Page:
Dr. C. Everett Koop, influential surgeon general, dies at 96
WASHINGTON – Dr. C. Everett Koop, who as U.S. surgeon general in the 1980s led high-profile campaigns to highlight the dangers of smoking and to mobilize the nation against an emerging AIDS epidemic, has died. He was 96.
Koop died Monday at his home in New Hampshire, Susan Wills, a colleague at Koop’s Dartmouth Institute, Told the Associated Press. The cause was not given.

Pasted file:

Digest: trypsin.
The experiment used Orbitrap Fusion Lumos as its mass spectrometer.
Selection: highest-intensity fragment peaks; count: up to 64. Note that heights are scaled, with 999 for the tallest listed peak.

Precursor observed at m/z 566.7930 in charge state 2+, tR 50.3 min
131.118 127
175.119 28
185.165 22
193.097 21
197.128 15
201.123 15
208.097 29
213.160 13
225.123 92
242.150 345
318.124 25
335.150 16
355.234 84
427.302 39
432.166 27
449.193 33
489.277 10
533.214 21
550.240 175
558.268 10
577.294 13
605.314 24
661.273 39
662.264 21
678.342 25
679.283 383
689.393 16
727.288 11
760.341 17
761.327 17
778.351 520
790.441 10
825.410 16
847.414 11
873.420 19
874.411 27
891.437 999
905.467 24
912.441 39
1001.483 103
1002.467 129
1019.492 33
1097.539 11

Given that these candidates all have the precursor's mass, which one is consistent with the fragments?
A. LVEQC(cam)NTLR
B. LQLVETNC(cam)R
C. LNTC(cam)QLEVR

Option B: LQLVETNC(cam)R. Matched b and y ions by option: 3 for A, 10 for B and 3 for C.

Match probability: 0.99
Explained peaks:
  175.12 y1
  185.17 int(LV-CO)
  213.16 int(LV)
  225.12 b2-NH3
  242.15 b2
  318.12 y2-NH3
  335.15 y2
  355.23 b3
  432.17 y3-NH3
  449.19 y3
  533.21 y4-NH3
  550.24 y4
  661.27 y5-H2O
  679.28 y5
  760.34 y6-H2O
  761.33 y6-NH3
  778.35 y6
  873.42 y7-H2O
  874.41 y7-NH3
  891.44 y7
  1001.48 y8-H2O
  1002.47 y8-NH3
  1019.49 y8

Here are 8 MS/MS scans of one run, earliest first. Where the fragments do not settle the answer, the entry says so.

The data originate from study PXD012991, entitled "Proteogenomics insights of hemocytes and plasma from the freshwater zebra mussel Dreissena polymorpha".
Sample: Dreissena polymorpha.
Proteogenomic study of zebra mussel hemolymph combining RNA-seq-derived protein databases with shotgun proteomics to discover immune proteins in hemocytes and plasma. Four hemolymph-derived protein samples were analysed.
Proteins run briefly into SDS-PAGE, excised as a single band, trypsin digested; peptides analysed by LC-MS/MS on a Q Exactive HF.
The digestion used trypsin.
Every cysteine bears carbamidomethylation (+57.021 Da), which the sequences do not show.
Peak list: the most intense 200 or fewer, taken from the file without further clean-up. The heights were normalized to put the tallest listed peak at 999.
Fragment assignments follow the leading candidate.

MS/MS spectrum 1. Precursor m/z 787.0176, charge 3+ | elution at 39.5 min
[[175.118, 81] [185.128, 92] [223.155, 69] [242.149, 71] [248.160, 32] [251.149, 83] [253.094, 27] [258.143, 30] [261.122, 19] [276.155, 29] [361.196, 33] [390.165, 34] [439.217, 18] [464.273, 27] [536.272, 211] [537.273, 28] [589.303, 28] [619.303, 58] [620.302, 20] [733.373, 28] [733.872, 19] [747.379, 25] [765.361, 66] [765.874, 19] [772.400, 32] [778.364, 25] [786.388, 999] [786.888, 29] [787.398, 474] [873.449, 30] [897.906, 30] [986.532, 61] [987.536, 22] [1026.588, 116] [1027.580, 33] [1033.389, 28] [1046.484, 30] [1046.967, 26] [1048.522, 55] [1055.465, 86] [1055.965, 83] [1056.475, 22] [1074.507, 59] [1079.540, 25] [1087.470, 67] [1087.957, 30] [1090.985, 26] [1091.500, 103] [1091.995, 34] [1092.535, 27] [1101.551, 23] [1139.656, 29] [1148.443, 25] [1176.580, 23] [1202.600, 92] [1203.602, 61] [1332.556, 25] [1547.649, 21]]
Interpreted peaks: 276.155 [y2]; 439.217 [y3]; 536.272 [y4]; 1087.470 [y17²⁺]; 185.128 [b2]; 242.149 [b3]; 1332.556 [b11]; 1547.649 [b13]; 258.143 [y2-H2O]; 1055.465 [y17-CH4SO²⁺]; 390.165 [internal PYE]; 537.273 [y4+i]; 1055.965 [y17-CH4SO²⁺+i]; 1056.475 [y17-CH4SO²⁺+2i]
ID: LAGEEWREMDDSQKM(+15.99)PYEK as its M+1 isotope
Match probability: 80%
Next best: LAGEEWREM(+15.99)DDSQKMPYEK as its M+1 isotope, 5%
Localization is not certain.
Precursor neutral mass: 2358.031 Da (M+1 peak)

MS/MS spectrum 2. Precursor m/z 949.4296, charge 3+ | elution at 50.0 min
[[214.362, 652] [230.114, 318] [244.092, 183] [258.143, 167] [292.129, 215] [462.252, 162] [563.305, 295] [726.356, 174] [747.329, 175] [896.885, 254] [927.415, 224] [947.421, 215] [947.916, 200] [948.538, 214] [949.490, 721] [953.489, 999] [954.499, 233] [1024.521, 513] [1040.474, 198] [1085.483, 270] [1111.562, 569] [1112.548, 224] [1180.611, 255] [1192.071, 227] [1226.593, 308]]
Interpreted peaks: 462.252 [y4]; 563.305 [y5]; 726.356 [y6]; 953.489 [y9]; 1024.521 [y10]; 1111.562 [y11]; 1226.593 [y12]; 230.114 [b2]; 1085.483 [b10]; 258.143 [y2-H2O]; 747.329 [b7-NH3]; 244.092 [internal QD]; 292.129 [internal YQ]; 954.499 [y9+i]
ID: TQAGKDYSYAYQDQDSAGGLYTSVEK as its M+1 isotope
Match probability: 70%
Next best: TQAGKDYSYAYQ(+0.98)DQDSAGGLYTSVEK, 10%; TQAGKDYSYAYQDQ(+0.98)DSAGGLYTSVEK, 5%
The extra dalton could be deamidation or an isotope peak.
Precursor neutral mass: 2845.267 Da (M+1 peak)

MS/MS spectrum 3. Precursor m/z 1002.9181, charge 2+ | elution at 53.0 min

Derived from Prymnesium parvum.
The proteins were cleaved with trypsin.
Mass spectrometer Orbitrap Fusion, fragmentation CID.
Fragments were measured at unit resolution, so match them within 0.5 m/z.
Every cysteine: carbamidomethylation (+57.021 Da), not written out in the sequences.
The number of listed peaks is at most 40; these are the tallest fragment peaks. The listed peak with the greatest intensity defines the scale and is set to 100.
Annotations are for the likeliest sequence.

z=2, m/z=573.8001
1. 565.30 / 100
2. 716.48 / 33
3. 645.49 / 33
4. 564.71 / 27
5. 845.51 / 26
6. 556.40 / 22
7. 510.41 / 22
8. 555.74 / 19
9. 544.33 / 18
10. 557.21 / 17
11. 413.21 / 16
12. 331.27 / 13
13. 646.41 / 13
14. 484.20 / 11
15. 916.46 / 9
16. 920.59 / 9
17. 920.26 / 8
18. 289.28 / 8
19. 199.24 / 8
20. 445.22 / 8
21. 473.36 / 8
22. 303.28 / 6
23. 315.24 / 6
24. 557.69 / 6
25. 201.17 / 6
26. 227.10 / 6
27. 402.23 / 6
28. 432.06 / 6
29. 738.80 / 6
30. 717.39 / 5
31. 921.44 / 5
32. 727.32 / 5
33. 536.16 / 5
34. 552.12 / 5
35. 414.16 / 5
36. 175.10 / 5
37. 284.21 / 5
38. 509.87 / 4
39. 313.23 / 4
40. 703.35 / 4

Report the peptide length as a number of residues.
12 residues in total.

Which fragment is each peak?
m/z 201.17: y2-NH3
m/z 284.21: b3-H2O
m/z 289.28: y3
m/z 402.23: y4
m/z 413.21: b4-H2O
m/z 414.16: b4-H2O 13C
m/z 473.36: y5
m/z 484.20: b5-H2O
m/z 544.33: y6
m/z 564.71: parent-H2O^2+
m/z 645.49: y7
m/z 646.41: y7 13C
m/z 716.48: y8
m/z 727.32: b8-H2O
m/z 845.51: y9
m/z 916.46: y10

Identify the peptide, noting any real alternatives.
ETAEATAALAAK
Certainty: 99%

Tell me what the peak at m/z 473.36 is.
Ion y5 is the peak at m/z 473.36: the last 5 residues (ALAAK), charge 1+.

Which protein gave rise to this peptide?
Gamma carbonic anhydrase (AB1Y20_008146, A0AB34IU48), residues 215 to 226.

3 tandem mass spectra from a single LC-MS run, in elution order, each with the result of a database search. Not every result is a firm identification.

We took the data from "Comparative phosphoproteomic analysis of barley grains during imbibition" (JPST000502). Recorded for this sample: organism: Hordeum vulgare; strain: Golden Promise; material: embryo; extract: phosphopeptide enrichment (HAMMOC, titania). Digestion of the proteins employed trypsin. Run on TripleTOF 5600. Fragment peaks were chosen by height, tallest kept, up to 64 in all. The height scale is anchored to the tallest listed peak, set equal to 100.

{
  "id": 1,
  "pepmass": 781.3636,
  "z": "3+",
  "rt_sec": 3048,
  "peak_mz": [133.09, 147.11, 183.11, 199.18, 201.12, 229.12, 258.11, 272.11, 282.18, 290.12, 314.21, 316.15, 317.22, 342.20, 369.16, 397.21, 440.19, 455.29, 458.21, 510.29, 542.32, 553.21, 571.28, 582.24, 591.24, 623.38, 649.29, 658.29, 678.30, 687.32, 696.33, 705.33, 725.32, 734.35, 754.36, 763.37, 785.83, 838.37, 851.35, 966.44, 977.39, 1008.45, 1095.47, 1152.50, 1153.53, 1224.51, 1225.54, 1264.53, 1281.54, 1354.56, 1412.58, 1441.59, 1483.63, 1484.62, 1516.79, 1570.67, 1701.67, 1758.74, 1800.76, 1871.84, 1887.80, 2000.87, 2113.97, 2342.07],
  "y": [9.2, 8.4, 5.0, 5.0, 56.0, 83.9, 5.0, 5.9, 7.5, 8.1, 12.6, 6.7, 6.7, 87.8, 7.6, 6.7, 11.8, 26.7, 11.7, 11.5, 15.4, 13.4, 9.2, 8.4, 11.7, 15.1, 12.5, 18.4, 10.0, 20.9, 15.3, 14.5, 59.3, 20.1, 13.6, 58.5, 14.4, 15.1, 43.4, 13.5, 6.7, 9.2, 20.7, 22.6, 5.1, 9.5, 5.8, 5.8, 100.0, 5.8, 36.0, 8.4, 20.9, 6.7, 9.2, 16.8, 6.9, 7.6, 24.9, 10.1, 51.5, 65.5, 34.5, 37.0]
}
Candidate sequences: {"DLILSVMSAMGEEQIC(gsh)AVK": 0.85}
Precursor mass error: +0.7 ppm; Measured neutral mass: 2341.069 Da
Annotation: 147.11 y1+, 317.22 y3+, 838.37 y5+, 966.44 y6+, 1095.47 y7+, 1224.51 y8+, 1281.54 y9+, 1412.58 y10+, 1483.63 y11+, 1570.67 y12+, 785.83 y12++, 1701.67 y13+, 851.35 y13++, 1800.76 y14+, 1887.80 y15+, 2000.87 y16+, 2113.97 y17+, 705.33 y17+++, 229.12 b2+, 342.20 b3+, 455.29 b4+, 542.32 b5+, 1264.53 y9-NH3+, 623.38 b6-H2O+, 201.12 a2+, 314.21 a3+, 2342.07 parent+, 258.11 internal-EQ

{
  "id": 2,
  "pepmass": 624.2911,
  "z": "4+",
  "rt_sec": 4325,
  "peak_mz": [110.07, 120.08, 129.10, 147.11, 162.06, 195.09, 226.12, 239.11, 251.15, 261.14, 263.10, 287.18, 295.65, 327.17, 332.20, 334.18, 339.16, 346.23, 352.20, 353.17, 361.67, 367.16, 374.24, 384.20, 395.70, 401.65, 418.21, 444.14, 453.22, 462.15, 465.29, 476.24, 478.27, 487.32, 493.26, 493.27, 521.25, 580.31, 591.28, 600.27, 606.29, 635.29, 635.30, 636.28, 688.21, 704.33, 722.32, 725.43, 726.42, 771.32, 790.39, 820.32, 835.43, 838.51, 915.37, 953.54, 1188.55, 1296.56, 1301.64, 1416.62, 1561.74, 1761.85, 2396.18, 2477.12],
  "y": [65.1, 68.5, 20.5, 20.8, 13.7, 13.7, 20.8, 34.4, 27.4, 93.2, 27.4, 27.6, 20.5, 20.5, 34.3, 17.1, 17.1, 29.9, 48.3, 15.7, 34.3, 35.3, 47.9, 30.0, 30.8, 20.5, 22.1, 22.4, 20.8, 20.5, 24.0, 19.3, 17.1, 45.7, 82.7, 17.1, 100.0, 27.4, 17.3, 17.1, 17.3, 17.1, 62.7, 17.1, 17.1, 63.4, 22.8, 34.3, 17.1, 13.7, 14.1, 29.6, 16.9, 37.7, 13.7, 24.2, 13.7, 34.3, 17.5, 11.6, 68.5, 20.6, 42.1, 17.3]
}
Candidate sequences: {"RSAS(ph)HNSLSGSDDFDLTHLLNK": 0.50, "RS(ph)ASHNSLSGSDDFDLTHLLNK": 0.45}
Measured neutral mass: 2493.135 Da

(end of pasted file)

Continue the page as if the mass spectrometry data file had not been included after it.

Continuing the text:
Unlike his predecessors and many of his successors, who were largely figureheads, Koop initiated a new era of influence for surgeons general by turning the post into a national bully pulpit. He used his eight years as the nation’s top doctor to express his opinions on the country’s most urgent public health problems — often to the chagrin and irritation of the man who had appointed him, President Ronald Reagan.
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